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Trump’s Budget Is Built On A Fantasy

President Trump’s first budget, released Tuesday, is not going to become law. First, because presidents’ budgets never become law, not the way they’re initially proposed. And second, because the specifics of Trump’s fiscal 2018 budgetenormous cuts to nearly every significant government program other than defense, Social Security and Medicare in order to pay for huge tax cuts that would go disproportionately to the wealthy — seem designed to alienate not just Democrats (at least a few of whom Trump needs to get his budget through the Senate) but also moderate Republicans and the public at large. Trump likely knows this; the White House released the budget while he is thousands of miles away on his first foreign trip as president.

Leave aside, then, the details of what Trump is proposing and focus instead on how he is proposing it: via economic projections that have little basis in reality.

Trump’s budget would preserve Social Security1 and Medicare, boost military spending, cut taxes and still somehow balance the budget within 10 years. How would he accomplish that feat? Not through spending cuts elsewhere in the budget; those cuts, though dramatic, don’t come close to making up the gap. Rather, Trump gets the budget to balance (at least on paper) by assuming that economic growth will accelerate dramatically to 3 percent per year by 2021; it was 1.6 percent last year. More economic growth means more tax revenue for the government: In rough figures, each 0.1 percentage point increase in the growth rate of the nation’s gross domestic product brings an additional $300 billion in tax revenue over a decade. So by forecasting faster growth, the administration is able to project trillions of dollars of extra revenue. (The “balanced budget” claim also relies on some fuzzy math: It effectively claims credit for the economic boost delivered by Trump’s tax cuts without accounting for how much those cuts would cost.)

Most media reports on Trump’s budget have dutifully reported that this 3 percent forecast is … aggressive. The Congressional Budget Office estimates that the economy will grow just 1.9 percent per year, on average, over the medium run; the Federal Reserve’s forecast is even more pessimistic, at 1.8 percent. But it’s worth taking a minute to understand just why most economists see 3 percent as so unrealistic. After all, as recently as the late 1990s, the U.S. economy routinely grew at a rate of 4 percent and even 5 percent a year.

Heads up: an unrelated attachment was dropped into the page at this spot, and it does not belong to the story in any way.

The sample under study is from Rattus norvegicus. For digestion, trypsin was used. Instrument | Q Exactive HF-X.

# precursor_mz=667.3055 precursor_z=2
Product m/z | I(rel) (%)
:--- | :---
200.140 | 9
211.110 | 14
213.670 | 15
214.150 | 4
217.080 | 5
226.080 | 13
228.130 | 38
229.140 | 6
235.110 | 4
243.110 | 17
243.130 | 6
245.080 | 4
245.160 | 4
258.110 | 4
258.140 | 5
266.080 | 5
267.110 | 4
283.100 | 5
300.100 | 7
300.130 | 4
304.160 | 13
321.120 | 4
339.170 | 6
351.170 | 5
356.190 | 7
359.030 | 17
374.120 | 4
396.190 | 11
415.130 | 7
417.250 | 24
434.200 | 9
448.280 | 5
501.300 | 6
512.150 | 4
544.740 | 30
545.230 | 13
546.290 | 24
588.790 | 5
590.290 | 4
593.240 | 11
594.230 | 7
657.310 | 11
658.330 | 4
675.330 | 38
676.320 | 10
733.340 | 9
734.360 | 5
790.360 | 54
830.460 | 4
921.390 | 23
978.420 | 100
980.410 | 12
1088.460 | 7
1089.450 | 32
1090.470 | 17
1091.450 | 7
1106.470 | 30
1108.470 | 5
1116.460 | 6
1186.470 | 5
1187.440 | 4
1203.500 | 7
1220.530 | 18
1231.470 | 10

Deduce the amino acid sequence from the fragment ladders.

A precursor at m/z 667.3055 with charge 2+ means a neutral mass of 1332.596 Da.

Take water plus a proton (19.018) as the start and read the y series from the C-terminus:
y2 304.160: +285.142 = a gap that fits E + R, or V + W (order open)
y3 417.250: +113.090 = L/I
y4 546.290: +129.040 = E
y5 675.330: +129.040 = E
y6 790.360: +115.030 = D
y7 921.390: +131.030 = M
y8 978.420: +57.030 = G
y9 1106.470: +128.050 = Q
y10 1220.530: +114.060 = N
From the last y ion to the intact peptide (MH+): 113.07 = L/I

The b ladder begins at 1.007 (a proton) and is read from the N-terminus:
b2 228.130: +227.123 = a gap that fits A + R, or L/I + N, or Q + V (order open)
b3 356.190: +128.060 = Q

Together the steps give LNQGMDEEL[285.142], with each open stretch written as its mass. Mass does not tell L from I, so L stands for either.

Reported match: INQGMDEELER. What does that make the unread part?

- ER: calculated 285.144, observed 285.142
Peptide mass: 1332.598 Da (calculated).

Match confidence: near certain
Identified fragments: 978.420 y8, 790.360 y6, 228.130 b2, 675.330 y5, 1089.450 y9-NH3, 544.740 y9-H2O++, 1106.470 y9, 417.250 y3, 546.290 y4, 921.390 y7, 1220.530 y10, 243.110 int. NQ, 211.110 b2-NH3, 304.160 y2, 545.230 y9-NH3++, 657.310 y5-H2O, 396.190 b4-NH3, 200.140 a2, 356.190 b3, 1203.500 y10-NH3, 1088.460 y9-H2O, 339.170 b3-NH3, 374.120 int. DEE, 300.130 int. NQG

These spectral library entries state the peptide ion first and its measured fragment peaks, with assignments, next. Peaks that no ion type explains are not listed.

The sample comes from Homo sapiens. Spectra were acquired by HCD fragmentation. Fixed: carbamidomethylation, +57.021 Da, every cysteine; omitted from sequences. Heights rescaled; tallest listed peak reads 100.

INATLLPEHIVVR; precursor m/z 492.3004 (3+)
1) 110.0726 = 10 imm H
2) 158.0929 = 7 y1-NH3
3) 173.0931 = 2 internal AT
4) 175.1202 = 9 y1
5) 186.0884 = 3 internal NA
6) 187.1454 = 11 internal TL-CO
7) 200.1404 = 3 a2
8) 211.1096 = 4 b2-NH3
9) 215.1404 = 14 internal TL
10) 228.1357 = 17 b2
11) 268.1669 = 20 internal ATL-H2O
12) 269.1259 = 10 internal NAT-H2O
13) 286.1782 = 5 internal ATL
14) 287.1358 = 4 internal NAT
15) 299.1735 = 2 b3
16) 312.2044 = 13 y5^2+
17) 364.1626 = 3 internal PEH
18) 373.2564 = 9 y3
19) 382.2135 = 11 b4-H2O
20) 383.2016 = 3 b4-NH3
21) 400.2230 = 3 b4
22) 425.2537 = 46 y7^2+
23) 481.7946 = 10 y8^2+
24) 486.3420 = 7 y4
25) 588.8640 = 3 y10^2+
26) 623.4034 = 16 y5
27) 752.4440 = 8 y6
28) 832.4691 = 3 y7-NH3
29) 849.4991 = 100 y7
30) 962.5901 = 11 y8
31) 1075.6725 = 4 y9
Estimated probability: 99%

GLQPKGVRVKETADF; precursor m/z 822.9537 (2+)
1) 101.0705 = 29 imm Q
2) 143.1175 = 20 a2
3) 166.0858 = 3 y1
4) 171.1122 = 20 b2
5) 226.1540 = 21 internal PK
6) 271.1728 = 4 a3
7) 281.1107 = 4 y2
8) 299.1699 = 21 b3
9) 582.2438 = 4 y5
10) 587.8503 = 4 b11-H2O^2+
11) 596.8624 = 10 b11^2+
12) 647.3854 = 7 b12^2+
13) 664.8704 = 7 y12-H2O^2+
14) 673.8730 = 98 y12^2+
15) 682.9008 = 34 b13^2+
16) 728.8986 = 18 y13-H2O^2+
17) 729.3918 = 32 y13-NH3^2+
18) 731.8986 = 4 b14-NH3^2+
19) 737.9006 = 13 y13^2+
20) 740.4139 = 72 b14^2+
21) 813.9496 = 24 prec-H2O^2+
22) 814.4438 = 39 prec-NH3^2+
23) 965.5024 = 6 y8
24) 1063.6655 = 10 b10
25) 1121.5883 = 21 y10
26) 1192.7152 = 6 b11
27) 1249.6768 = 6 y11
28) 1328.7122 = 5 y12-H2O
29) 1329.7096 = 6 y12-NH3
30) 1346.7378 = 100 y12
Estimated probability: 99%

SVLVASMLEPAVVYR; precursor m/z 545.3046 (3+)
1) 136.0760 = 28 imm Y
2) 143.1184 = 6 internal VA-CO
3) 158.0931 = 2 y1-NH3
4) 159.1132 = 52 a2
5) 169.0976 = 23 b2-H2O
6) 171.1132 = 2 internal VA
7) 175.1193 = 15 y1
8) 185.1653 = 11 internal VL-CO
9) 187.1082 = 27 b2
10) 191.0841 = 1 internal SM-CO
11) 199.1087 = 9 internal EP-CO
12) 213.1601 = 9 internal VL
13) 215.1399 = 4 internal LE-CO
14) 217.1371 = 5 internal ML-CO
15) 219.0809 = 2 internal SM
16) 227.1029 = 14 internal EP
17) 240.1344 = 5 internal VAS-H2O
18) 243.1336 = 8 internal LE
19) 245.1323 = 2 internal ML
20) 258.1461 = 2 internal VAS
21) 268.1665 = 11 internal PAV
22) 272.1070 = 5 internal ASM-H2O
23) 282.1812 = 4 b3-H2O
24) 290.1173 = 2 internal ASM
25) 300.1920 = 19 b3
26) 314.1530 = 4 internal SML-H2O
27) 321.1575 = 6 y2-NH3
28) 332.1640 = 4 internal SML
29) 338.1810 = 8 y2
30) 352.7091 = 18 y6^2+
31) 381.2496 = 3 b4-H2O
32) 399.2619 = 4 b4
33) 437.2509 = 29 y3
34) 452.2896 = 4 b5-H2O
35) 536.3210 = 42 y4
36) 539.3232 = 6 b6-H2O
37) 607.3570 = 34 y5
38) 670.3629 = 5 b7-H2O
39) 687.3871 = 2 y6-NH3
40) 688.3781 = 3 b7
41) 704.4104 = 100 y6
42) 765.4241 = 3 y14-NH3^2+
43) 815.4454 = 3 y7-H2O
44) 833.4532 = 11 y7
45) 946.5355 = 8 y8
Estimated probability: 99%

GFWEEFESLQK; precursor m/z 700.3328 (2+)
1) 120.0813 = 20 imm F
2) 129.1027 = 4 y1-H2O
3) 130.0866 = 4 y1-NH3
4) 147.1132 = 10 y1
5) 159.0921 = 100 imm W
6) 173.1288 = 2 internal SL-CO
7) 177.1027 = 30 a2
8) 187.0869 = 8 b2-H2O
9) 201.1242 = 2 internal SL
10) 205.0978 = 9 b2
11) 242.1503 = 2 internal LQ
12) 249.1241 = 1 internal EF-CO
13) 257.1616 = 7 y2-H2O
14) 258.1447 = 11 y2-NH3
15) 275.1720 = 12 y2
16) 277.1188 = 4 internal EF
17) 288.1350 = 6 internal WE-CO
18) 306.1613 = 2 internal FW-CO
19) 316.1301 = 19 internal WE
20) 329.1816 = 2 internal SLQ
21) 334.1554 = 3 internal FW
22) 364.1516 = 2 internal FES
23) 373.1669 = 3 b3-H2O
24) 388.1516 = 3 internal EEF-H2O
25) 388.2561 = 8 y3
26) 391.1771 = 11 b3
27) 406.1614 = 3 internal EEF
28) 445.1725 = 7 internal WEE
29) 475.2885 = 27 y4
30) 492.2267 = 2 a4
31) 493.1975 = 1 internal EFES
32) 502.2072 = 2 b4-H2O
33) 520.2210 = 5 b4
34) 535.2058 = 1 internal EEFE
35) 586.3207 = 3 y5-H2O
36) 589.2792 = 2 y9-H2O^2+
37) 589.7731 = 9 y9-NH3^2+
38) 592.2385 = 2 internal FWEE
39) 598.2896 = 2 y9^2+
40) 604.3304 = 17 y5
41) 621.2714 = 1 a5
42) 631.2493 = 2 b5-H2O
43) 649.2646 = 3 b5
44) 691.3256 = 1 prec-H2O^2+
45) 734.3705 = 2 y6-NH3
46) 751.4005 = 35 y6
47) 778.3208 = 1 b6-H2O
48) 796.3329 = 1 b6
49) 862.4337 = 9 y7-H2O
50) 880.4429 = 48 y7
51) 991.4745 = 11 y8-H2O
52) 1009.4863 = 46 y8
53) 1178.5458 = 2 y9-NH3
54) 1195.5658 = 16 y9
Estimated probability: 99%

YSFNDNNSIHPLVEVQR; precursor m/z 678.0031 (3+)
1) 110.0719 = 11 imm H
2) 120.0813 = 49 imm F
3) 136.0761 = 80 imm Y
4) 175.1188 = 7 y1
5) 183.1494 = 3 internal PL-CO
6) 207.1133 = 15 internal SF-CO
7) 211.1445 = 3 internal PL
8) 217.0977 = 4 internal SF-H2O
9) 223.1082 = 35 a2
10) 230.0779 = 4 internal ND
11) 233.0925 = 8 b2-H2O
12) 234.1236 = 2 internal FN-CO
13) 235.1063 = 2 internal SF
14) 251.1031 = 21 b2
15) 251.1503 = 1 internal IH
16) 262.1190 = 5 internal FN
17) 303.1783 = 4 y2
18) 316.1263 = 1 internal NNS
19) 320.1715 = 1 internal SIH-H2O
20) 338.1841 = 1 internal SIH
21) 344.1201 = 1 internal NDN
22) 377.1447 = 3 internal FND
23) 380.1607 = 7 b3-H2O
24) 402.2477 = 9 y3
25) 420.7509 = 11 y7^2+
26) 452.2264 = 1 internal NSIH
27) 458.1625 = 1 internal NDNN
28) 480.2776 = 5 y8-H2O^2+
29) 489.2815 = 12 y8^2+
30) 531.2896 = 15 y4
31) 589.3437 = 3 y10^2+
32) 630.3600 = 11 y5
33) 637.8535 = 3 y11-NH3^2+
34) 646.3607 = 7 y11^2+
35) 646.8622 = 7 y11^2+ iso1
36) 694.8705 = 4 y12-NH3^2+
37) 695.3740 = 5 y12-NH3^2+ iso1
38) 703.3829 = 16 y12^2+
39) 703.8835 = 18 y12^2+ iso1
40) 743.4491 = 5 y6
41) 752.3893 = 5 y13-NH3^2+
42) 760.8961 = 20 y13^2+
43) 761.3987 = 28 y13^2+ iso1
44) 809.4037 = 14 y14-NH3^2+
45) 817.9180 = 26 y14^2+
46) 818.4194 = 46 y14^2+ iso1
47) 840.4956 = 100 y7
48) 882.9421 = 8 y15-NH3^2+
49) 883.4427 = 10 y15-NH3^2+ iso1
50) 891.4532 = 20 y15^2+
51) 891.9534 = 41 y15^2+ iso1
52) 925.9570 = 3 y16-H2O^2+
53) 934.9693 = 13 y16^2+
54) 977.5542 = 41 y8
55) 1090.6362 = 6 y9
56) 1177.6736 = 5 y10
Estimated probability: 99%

The late 1990s, however, were a period in which the U.S. was experiencing both rapid growth in its labor force and rapid gains in the productivity of that labor force. (Productivity, in its simplest form, is just how much value the average worker creates in an hour.) Today, neither of those things is true. The aging of the baby-boom generation, combined with other factors,2 means that the labor force is growing much more slowly. Meanwhile, for reasons that aren’t well-understood, growth in productivity has slowed to a crawl. At the end of the day, there’s pretty much no way to boost economic growth without either getting more people to work (or having them work more hours) or improving their productivity, or both. (Another challenge for Trump: To achieve average growth of 3 percent, the economy must either avoid a recession for the entire 10-year period or grow even faster to make up for lost time. Neither is likely.)

In fairness to Trump, some of his proposals probably would draw more people into the workforce. Lower taxes, all else being equal, encourage people to work more, since they get to keep more of what they earn. Trump’s plans to slash disability benefits might force more people to work, since they wouldn’t be able to rely on payments from the government.3